Published 3: 01 AM EST Jan 14, 2020
NEW ORLEANS — To shower, change and get dressed in the loser’s locker room was a new feeling for a swath of Clemson’s roster, from the true freshman through sophomores who had won every game, including a national championship, since joining a program with designs on cementing a dynasty equal to any in the sport’s history.
Confidence was high in the weeks between the Fiesta Bowl and Monday night’s College Football Playoff national championship game, even if the opponent, top-ranked LSU, represented the sort of challenge Clemson hadn’t faced in completing another unbeaten regular season.
“We really felt super confident,” said quarterbacks coach Brandon Streeter.
LSU’s 42-25 win will usher in a different sort of offseason. Clemson’s dynasty was stopped in its tracks by an offense — and specifically a quarterback, Joe Burrow — that did something no opponent had done during the Tigers’ active five-year run: dominate the tone, tempo and tenor of a game with winner-take-all stakes.
So for the first time since the program’s last loss, a similarly frustrating loss to Alabama just over two years ago on this same field, Clemson was forced to answer the question: What went wrong?
“I really liked our plan going in, and man, the guys practiced so well for two weeks,” said co-offensive coordinator Jeff Scott, now the head coach at South Florida. “You just hope as a coach that your practice carries over to the field. And for whatever reason, we were just off. It wasn’t just one person, it was multiple guys all over the place.”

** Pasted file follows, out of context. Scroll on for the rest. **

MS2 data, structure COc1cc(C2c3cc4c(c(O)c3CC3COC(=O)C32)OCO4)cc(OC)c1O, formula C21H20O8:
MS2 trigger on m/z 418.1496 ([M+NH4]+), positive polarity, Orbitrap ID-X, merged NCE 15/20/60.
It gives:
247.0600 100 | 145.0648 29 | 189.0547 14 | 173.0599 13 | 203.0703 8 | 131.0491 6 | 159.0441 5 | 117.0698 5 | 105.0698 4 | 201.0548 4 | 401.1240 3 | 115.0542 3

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The answer is simple if unsatisfying, and not becoming of a program one game away from penciling itself into college football history. On this night, Clemson ran up against a better team — a once-in-a-generation powerhouse of perfection, a team synced up with the quarterback, scheme, talent, coaching and motivation to unseat the Tigers from atop the Football Bowl Subdivision.
“LSU was just the better team tonight,” said senior center Sean Pollard. “Give all props to them.”
Even still, Clemson players and coaches pointed to a series of mistakes, errors and missed opportunities rather than any schematic failures, let alone a gap in talent or athleticism that allowed LSU gain 628 yards of offense and storm into control after a sluggish first quarter.
The Tigers’ biggest failure can be seen on third down, with just one conversion in 11 tries after entering Monday night ranked 17th nationally in third-down efficiency. The issue stems from earlier downs: Clemson was unproductive in setting up easier conversions, allowing LSU to capitalize on its speed on clear passing downs.
There was a moment early when the Tigers seemed to have LSU on its heels, the first time the Tigers had faced any true strain since a seismic win against Alabama in early November. Up 17-7 in the second quarter after a 96-yard touchdown drive, Clemson allowed a long touchdown strike on the ensuing possession as LSU morphed into the team that had put together a historic charge to the championship game.